Thinking smarter about data and customer trust in the age of AI

Businesswoman holding a smiley icon for best evaluation customer satisfaction concept

“Don’t follow the crowd” is great advice in theory, but devilishly difficult in practice when all your rivals appear to be leaping ahead.

Cloud-based communication platform Slack, owned by the proudly “trust first” Salesforce, found itself in precisely this awkward situation when angry customers highlighted that the wording in its privacy policy was vague and unclear about what the company was doing with their sensitive data.

Because millions of businesses use Slack to discuss confidential internal topics, the revelation that these conversations might be available to the public by being loaded into LLMs (Large Language Models) spooked many of its customers.

Slack’s privacy principles stated that: “Machine Learning (ML) and Artificial Intelligence (AI) are useful tools that we use in limited ways to enhance our product mission. To develop AI/ML models, our systems analyse Customer Data (e.g. messages, content, and files) submitted to Slack as well as other information (including usage information) as defined in our privacy policy and in your customer agreement.”

Meanwhile, its website said, “Work without worry. Your data is your data. We don’t use it to train Slack AI.”

Slack said this policy was written a long time ago, before LLMs became a huge technology, but that it would update these standards to be more in line with the age of artificial intelligence (AI).

Slack dealt with the problem quickly, but this story offers crucial lessons for how businesses should be thinking about data if they decide to use it in any capacity.

For a start, the race is now on to develop the best LLM models, and the profit motive mixed with the first-mover dynamic means companies are adopting an act now and ask for forgiveness later approach to all things AI. That’s just how business operates, unfortunately.

Rather than complain about some corporations acting unethically, it is much smarter for businesses to assume that all internet access is compromised in some way. We wish this weren’t the case, but story after story proves that companies can no longer be trusted to guarantee customer privacy when using their personal data.

The only option to minimise the risk of private messages leaking to the public is to train staff never to discuss sensitive information online.

This sounds like terrible advice, but did you know it is still possible for companies to talk without using the internet? About ten years ago, major banks like Goldman Sachs and Morgan Stanley were worried about the direction of the internet and decided that all discussions above a certain level of sensitivity should be done using fax.

That’s right. Just when everyone thought the days of the landline were over, it turns out that fax machines were one of the only remaining communication tools that does not store a copy of the information passing through its wires. Goldman Sachs no doubt still uses third-party apps for most internal discussions, but the fax machine is its only option for sensitive information.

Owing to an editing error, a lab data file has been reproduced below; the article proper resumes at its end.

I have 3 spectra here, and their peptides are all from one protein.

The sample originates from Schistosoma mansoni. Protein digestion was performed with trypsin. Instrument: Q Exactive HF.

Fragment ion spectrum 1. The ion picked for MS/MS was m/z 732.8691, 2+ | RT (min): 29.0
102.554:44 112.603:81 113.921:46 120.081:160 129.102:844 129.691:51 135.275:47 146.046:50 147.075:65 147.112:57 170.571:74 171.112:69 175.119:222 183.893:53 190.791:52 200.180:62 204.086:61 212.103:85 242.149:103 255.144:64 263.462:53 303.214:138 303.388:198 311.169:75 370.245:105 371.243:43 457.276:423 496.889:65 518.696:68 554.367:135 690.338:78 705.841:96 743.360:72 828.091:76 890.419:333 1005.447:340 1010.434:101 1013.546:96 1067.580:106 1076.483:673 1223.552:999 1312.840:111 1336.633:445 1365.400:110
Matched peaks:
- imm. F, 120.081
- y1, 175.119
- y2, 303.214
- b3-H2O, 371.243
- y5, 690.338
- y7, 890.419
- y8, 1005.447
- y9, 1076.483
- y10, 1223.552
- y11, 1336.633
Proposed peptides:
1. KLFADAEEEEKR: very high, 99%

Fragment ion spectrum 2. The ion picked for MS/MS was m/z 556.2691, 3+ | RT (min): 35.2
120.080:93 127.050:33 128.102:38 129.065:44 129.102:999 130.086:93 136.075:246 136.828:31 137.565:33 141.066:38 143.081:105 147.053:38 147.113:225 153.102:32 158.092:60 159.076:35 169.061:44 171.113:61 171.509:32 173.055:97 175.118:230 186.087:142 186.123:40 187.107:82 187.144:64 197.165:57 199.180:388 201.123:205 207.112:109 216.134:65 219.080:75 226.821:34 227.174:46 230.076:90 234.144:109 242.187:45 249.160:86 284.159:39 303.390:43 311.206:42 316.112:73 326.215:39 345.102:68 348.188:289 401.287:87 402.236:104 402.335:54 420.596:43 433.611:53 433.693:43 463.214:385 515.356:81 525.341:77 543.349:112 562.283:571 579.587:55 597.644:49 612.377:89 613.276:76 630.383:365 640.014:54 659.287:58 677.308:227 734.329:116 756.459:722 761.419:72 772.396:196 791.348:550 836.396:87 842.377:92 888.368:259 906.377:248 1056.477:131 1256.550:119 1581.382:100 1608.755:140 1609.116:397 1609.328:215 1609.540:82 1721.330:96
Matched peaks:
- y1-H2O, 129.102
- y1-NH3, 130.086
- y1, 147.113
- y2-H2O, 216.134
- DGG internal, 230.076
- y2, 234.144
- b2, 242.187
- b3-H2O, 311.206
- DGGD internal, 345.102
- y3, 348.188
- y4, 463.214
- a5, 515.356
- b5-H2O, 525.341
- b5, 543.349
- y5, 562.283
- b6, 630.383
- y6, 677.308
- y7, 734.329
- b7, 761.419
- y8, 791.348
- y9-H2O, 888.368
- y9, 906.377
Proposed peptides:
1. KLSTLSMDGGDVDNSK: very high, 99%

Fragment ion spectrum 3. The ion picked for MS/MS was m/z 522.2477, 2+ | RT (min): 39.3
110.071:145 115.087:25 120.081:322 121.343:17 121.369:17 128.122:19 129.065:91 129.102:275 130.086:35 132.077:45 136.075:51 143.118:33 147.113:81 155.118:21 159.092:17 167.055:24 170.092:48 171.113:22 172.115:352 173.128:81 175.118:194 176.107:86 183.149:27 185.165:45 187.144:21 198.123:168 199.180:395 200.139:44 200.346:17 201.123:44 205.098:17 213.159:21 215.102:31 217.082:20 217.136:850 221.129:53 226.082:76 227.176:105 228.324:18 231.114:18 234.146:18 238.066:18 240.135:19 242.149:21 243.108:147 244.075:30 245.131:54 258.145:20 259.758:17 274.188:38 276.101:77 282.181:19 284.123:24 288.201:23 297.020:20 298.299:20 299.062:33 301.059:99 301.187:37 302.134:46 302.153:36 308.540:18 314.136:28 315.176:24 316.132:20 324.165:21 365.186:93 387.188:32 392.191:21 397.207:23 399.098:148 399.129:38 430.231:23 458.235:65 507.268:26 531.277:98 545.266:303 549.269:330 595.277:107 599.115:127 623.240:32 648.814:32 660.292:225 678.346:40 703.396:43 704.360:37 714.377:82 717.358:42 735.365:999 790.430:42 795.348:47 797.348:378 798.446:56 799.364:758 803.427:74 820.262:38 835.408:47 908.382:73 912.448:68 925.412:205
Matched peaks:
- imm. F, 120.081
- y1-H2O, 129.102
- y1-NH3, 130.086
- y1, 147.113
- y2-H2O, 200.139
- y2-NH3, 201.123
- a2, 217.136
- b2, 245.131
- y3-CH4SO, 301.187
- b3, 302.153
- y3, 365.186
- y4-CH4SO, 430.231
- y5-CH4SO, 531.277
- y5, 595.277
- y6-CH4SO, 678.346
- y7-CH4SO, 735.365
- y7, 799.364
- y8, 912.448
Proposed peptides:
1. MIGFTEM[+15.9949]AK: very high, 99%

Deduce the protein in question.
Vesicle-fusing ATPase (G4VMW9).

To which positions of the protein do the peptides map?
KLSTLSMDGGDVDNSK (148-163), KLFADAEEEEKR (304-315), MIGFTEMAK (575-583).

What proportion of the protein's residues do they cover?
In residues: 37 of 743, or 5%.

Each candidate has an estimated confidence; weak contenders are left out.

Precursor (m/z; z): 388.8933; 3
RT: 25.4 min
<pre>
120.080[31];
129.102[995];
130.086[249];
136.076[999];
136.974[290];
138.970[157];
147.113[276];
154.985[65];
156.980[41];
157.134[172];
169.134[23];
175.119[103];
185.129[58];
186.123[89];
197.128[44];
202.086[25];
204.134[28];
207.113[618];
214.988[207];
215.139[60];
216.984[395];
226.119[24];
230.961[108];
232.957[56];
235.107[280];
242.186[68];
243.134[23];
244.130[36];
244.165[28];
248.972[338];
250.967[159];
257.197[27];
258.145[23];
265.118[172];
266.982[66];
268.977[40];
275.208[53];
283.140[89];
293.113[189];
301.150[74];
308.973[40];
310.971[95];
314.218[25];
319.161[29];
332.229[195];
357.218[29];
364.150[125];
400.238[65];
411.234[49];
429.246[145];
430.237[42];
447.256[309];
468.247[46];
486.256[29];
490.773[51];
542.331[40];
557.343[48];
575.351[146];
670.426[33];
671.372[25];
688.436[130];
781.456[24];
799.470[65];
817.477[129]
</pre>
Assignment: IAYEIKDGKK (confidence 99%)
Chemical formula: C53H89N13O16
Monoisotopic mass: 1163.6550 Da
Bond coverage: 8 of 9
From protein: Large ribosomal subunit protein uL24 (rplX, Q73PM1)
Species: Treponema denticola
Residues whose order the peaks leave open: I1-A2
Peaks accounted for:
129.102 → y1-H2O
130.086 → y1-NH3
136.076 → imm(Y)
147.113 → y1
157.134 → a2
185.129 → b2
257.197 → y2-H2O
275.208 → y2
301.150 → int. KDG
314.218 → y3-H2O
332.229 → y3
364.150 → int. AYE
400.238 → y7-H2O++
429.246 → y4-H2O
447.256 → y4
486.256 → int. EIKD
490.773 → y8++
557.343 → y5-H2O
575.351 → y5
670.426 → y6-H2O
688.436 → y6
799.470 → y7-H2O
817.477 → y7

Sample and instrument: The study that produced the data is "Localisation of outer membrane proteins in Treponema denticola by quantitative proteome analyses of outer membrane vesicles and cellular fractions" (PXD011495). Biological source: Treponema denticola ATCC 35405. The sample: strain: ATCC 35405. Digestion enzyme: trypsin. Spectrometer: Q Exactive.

If faxing documents in 2024 is good enough for the world’s largest banks, surely it’s good enough for your company, too?

The other lesson of the Slack story is that the more companies break trust with their customers, the bigger the market becomes for any firm that can protect customer privacy.

Part of Slack’s updated privacy policy was that if users are concerned about their data, they can simply opt-out. An opt-out clause allows third-party companies to plausibly say that customers were warned in the terms and conditions (which no one reads) so they can continue using customer data under the full protection of the law.

This is a horrible strategy for building the intangible asset of trust.

A more trustworthy strategy is to set an opt-in clause for using customer data instead. This would force the software company to be honest about how it is using any private data while also bringing its customers along for the journey.

There’s also a high chance that customers will happily choose to opt in if the incentives are well-structured. For example, it may be smart to offer customers a discount on purchases or subscription prices if they allow the company to use their personal data on upcoming projects.

Another angle would be to change the narrative about why people’s personal data is so useful for both the company and the customer. Presently, the narrative is that this data is valuable only to businesses, so why should a customer contribute her personal data if it is just going to line the pockets of shareholders?

But a better narrative about “opting-in” is that a customer’s data helps the company create a better product. Since the customer is already paying for the product, and contributing their data could make the next version much better, why not do it? The business might get more from this trade than will the customer. But just because one side gains more does not mean the other side loses. A “win less/win more” situation is still a win-win.

An opt-in policy means the customer can always say stop. It’s up to the customer to measure how much they value “getting a better product” versus the “risk of exposing their private data.” Some customers will err to one side, some to the other.

These approaches to data are about enhancing trust with customers, which is a fundamental intangible asset. The Slack story reinforces the imperative that CEOs must think deeply about using data wisely, especially as they race to catch up with their peers and rivals.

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